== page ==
"The greatness of a nation and its moral progress can be judged by the way its animals are treated." - Ghandi
Ethically training animals can be a rewarding experience for both the animal and the owner/trainer involved. There is a natural connection that is created, without forcing it, but building nonetheless, just because the one doing the training has understood that this process is not about speed but about understanding the intricate system of intuition and biological responses that animals have built in them – and that we will never pull out of them. We can only work with them to avoid unpleasant surprises.
I am still amazed at how circuses, for example, still use animals in an incredibly unnatural way, even after the alarming large percentage of these beasts that snap and harm their trainer or at times – and this is where it gets scary – the audience. Most still owning large and dangerous animals such as elephants and bears are actually putting all the children that happen to be in the way at risk, should the animal become too stressed to stay in the arena and run through the crowd to escape.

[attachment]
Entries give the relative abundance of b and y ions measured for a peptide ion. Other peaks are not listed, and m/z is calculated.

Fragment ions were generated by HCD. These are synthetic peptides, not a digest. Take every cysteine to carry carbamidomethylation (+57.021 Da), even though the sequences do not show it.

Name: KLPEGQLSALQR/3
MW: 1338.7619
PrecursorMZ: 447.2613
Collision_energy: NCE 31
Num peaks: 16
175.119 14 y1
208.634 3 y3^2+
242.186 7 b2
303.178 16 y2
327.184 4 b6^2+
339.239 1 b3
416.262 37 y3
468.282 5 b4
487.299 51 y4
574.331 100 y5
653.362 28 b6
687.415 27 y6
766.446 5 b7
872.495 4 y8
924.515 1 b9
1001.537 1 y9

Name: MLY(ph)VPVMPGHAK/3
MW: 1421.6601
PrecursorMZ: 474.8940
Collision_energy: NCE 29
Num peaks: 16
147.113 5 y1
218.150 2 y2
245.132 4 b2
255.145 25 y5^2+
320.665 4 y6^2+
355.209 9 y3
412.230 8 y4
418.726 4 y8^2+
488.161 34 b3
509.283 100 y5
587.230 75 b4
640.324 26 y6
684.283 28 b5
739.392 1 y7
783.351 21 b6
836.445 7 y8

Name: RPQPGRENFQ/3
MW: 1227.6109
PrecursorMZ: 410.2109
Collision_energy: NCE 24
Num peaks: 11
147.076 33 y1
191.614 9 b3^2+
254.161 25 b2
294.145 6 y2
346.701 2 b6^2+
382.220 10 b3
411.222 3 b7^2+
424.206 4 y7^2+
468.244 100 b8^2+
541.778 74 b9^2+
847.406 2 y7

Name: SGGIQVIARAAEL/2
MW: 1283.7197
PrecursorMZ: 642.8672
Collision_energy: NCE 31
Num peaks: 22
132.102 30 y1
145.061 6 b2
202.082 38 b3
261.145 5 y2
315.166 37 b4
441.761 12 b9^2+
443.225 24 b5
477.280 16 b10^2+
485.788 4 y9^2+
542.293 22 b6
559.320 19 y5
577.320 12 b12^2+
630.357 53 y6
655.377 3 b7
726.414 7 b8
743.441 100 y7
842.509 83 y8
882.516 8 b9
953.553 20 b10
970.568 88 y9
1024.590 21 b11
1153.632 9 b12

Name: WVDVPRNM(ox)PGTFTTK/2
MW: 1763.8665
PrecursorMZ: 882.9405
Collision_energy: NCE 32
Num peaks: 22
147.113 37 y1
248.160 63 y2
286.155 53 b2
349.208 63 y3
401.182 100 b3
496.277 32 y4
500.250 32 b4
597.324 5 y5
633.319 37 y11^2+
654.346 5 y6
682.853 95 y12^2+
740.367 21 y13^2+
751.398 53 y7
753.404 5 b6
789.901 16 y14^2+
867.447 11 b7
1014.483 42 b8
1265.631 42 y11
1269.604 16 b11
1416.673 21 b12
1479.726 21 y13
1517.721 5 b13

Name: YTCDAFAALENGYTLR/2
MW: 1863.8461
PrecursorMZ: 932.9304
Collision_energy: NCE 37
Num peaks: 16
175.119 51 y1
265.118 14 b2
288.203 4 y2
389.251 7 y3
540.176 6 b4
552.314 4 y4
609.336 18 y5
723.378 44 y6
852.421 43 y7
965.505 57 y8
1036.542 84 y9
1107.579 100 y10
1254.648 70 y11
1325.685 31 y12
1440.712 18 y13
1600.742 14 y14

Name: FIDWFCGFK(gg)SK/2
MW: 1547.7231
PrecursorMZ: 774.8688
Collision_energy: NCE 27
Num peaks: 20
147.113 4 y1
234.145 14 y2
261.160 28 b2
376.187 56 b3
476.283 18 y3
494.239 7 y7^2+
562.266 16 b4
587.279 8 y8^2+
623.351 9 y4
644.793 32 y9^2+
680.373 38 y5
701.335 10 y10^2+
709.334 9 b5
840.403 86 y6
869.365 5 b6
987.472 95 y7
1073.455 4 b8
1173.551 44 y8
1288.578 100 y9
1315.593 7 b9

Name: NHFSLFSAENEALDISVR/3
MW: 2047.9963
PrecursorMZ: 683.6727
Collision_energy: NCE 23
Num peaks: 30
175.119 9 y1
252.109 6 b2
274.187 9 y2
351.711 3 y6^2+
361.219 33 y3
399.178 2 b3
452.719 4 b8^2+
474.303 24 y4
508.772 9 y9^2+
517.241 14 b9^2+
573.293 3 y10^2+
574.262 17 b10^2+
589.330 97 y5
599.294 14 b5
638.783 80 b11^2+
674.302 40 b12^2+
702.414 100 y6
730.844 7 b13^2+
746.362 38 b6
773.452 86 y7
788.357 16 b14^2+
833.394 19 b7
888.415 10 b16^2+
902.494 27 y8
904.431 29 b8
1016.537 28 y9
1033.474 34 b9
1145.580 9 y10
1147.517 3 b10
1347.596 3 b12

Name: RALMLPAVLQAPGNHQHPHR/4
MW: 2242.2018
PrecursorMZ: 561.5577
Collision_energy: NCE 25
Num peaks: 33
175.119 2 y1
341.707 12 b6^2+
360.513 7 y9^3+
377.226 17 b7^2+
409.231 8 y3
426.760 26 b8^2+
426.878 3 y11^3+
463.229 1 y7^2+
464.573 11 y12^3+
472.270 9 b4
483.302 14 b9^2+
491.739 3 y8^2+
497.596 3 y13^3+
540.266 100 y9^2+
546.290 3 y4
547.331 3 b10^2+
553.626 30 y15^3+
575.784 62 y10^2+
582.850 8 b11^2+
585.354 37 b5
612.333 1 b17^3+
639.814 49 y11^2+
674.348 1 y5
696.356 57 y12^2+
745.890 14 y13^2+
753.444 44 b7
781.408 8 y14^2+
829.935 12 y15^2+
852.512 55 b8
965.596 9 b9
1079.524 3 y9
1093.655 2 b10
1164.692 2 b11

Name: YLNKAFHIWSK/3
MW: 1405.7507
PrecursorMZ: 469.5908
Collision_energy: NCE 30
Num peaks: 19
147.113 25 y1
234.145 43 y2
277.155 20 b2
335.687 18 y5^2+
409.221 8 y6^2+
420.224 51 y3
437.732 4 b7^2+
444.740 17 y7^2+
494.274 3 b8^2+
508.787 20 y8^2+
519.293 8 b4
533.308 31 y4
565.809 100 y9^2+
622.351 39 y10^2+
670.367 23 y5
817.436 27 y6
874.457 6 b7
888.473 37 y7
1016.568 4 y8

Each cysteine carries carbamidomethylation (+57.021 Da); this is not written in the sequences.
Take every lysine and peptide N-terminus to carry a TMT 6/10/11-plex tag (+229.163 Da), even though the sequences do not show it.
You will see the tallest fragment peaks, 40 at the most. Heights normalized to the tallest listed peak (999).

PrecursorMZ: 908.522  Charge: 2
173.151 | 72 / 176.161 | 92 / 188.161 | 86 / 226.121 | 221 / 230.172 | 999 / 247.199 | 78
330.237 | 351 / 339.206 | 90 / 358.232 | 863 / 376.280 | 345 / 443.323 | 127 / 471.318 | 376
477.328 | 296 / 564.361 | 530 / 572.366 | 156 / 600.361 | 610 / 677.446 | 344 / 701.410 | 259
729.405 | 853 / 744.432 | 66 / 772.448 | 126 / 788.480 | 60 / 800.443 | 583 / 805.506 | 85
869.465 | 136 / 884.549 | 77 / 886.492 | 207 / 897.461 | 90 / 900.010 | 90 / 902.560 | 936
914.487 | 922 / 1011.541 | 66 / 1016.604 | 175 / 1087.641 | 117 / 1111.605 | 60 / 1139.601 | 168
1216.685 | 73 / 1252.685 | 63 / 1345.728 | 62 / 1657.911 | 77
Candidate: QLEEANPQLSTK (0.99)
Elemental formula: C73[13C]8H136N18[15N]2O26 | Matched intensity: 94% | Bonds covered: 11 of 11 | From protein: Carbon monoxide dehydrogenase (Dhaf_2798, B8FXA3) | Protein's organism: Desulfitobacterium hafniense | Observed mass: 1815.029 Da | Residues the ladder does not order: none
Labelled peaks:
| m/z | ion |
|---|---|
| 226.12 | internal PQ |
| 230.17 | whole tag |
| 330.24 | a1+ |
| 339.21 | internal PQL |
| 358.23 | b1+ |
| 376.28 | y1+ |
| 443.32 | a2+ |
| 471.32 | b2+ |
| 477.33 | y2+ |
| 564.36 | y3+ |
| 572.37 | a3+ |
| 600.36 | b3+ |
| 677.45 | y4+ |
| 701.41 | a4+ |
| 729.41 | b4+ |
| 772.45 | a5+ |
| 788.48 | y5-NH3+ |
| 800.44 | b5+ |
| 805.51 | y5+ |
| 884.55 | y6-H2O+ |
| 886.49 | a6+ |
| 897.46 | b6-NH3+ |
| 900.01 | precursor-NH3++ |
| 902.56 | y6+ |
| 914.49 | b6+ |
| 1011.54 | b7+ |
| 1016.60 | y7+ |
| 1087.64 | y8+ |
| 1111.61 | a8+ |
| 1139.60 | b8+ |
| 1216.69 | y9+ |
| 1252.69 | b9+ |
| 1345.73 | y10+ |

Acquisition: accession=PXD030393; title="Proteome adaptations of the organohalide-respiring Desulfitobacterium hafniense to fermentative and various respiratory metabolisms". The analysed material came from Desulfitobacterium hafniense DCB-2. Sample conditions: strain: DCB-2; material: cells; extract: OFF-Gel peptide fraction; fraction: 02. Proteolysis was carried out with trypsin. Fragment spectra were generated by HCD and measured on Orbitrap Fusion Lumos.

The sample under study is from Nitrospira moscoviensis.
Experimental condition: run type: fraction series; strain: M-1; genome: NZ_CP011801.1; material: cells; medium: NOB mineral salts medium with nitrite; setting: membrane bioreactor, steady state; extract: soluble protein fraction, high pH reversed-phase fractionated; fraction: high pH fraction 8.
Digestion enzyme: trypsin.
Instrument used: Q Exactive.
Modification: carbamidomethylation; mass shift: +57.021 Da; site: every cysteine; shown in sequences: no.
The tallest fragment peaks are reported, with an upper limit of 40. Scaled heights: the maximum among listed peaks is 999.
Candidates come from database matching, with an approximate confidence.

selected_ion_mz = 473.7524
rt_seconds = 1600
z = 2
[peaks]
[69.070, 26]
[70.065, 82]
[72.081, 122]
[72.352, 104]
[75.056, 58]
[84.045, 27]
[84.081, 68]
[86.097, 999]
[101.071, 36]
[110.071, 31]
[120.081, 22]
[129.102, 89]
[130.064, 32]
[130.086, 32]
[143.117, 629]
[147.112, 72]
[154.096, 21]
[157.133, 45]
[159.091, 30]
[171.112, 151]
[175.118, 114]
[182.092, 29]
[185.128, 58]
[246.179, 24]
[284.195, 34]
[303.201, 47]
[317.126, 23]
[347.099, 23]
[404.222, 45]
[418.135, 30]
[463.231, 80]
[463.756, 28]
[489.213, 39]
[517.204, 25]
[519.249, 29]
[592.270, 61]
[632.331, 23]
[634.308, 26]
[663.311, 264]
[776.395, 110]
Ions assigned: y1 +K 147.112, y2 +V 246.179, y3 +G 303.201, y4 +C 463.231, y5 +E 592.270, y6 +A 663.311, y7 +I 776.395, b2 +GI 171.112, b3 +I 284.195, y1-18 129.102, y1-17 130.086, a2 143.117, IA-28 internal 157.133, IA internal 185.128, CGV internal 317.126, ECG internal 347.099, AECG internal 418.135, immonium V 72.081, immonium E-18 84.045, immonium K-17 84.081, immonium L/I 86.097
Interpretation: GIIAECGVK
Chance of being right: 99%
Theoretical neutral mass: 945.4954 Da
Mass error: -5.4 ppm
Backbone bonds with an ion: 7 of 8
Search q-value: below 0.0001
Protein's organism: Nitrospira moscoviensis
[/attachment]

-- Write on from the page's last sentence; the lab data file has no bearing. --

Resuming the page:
Although horses don’t have a history of snapping and charging away, they are still sensitive, intuitive and have kept a part of their wild side. The result is minimal stress, which creates harmony that is greatly needed, appreciated and enjoyed. Getting to know the horse is the first step: what makes it tick, what scares it, what does it like and above all, what does it hate to do.
After, a close look at how the horse learns best is the way to ensure maximum absorption of information. Cookie-cutter methods – those that guarantee that all horses will learn by using just one technique – do not work best for most horses since, just like humans, each one is different and unique and has its own personality. From reading the blogs here, I noticed that several of you understand this point!
Treats are good, but not right from the beginning. Compare this to a room full of children learning math with a large plate of cookies nearby. Will they focus? It’s the same thing with most horses. Don’t treat immediately; try to get the horse to understand what you want, then congratulate them for performing it well afterwards.
Also, it is crucial to learn to listen to the horse as it will let you know when something is wrong with it. Pain, fatigue, hunger and thirst will be indicated clearly; try to watch for signs. It’s like learning to listen for a baby’s cry to know what it wants. You will adapt.
And lastly, don’t rush. Try to follow the horse’s pace. After all, you can’t force the information into its brain. Let them learn at the speed that is most comfortable for it.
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